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How successful was Durkheim in using the "Scientific method". In hindsight would you have conducted research on suicide in a different way?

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How successful was Durkheim in using the "Scientific method". In hindsight would you have conducted research on suicide in a different way? In this essay I will discuss some of the approaches to the study of suicide and its social causes described by Durkheim. I will then present a few alternative theories or critiques of Durkheim; and finally conclude with a Personal reflection on Durkheim`s analysis. Durkheim believed that society is a part of nature, and a science of society has to be based upon the same logical principles as those which obtain in natural science. Therefore Durkheim set out to prove that sociology was a science by applying his theory to the study of suicide. The study of suicide is seen as particularly important because it illustrates the wider theoretical and methodological debates in sociology. The study of suicide, by Durkheim was based on using statistics from several countries and looked for causes of suicide. This illustrates the positive approach. Later studies such as those by Atkinson and Douglas use interpretative and phenomenological approaches, which question the value of statistics and the idea of causes and try instead to understand how meanings are attached to actions. ...read more.


(O'Donnell, Page 315) Gibbs and Martin (1964) argued that, since Durkheim gave no clear definition of social integration, it was not possible to operationalise this idea. As an alternative, they proposed using the idea of 'status integration', in order to measure the extent to which an individual's different social statuses overlapped. The less the overlap between an individual's different statuses, the greater the likelihood of role conflict and, in this respect, there was less likelihood of support for an individual in times of social crisis/social dislocation. As an example of this idea, a man who has been married for a number of years before his wife suddenly dies is also confronted by a social crisis. His life may appear to lose it's meaning and the norms by which he has lived his life over a number of years suddenly become almost irrelevant and mundane. In this situation, such a person could be seen as being 'at risk' of committing suicide due to the anomic changes. For Gibbs and Martin, the greater the level of social support he is able to get from his other statuses in life he less he is to actually commit suicide. ...read more.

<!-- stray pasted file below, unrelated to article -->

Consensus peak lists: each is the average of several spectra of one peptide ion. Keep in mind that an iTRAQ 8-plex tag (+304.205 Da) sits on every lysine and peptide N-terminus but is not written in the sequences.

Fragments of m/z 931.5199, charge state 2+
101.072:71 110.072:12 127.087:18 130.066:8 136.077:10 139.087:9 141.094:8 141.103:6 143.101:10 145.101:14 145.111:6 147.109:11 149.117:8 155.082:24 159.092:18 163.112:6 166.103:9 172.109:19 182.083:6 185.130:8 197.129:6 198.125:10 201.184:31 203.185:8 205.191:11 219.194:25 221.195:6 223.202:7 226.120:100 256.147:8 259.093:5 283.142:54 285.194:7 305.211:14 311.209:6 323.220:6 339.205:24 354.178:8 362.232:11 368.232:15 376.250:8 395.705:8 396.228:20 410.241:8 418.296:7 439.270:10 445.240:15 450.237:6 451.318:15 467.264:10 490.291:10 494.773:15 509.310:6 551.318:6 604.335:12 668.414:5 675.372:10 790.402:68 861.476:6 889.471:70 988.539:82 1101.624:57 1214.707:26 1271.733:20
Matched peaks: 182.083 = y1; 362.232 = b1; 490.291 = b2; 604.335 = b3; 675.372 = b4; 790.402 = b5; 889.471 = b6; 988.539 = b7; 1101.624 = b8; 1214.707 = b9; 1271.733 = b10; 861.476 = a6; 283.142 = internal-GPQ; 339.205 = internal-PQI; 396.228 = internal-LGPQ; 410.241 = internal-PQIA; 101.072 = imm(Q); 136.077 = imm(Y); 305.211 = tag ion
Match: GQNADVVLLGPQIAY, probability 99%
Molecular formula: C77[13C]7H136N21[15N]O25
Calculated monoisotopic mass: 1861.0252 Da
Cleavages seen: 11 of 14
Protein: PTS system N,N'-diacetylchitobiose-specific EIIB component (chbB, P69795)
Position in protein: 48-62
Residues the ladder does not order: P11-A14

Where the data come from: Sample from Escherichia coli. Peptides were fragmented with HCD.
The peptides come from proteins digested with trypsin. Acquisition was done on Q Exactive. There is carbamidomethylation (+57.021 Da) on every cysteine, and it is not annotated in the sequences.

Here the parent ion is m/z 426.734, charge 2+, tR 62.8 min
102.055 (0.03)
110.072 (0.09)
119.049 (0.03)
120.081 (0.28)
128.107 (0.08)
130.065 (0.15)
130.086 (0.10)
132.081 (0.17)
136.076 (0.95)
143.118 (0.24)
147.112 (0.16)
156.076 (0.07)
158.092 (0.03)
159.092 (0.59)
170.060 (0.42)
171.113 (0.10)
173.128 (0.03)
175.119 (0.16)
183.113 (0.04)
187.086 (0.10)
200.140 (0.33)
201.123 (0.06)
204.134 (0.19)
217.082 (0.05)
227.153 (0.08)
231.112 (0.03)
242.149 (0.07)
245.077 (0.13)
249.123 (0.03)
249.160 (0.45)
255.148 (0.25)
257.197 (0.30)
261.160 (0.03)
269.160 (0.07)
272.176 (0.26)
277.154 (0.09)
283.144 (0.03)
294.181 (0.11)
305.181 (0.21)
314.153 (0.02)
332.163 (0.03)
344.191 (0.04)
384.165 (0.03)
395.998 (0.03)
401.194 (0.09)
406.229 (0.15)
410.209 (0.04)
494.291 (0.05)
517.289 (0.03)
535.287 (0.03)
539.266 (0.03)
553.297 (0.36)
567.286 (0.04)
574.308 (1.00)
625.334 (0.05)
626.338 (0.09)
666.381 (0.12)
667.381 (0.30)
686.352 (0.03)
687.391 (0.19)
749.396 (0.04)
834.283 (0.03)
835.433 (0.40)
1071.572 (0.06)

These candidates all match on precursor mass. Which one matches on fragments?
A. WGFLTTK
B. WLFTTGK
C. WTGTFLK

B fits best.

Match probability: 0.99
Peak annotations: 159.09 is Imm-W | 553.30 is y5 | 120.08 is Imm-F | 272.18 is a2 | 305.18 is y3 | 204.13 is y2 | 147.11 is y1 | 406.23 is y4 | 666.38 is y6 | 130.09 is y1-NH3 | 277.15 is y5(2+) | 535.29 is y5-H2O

Some people do not want to die - they may be making a cry of help - while others gamble with their lives, taking a considerable risk but not knowing whether they mean to die or not (Taylor calls this 'Parasuicide'). The study of suicide then needs to be expanded to include risk taking, and understanding this requires looking at both meanings to individuals and the wider social structure. Taylor has also been associated with the argument that Durkheim's work, in seeing underlying forces guiding but not determining individual behaviour, is in fact more realist than positivist. The theoretical methodological issues raised by Durkheim's pioneering work remain unresolved. In conclusion, the research undertook by Durkheim was statistical and taken at face value he did not explore the reasons why suicide had taken place although he discussed some social factors his viewpoint may be seen to be bias. This view could be taken because Durkheim himself was a Catholic when he was discussing the role of values and morality within Catholicism as being superior. On the other hand Durkheim's approach has been useful in that other sociologists can learn from his methodology and the drawbacks in it. ...read more.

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